Super friendly community <3 This app got me interested in birding! It teaches me cool stuff and its super friendly, and fun :) The species guide is really developing my knowledge, and i love seeing cool new birds from round the world!
Louise L
Easy to use and accurate
Love this app. It is easy to use and accurate, Their backup communication is really good. I noted a missing species. All through the process, I was kept informed about the progress in correcting the information. I now have the corrected, updated version. 😁 Thanks!
Alice J
Awesome Birding Community
I absolutely love the community aspect of this app. The app is so user friendly and has fun interactive challenges to get you out birding. I’ve tried others but since I’ve started using Birda I’ve not gone back!
Safira V
Birding and wellbeing app
Birda is an excellent platform to share your love of Birding and is a great tool of encouragement for a Birding Beginner like me. Birda has a very kind and supportive community of Birding enthusiasts. For me BIRDA is not only a BIRDING but also a WELLBEING App.
We've been waiting for an App like this
Excellent! We've been waiting for an app like this! Thank you! It would be nice if you could assign additional birds to sessions later!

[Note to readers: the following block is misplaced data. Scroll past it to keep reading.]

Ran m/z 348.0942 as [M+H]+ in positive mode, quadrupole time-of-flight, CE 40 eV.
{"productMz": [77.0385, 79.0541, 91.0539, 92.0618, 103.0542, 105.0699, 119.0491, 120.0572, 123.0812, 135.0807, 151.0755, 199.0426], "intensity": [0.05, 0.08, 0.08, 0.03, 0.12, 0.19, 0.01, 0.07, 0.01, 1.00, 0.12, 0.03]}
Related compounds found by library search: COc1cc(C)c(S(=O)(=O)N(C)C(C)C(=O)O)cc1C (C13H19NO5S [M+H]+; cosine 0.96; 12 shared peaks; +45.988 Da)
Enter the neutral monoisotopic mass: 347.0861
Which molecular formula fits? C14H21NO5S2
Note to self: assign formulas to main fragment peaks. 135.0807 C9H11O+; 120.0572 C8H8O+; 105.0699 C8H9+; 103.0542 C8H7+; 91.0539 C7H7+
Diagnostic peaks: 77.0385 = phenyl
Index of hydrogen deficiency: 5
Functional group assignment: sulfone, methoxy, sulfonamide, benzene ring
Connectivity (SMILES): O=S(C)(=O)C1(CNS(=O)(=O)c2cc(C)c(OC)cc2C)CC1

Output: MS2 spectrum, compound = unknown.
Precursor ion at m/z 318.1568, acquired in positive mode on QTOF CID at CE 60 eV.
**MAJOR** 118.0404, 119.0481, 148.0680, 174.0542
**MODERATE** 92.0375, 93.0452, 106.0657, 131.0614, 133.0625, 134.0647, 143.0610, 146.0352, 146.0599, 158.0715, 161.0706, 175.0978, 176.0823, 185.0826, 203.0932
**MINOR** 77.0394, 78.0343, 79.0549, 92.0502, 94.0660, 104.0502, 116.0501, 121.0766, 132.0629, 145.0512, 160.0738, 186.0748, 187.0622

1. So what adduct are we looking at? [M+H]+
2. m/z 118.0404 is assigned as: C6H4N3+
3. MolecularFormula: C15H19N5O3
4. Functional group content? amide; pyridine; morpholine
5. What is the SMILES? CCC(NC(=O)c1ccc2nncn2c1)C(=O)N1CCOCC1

Carl B
Helped me to identify more birds
Love this app and has helped me to identify more birds. The challenges and badges are great for keeping the motivation going to get out and keep birding.
Nick S
Work together with community
Been loving using this app to log my bird sightings and work together with community members to identify different birds. I've already learned a lot since I started about a month ago!
Makes you want to spot birds more
I think this app is fun. It makes you want to spot birds more so I guess in a way it encourages you to get out and about instead of sitting in front of the TV.
Robred 2
Fun way to add to your birdwatching experience
I enjoy watching birds in my backyard, but this app helped me really pay attention while on vacation this summer. It was fun to add new birds to my bird watching app.
As featured in
Connect with nature,
Find your flock
Download Birda - QR Code
Β© 2024 All rights reserved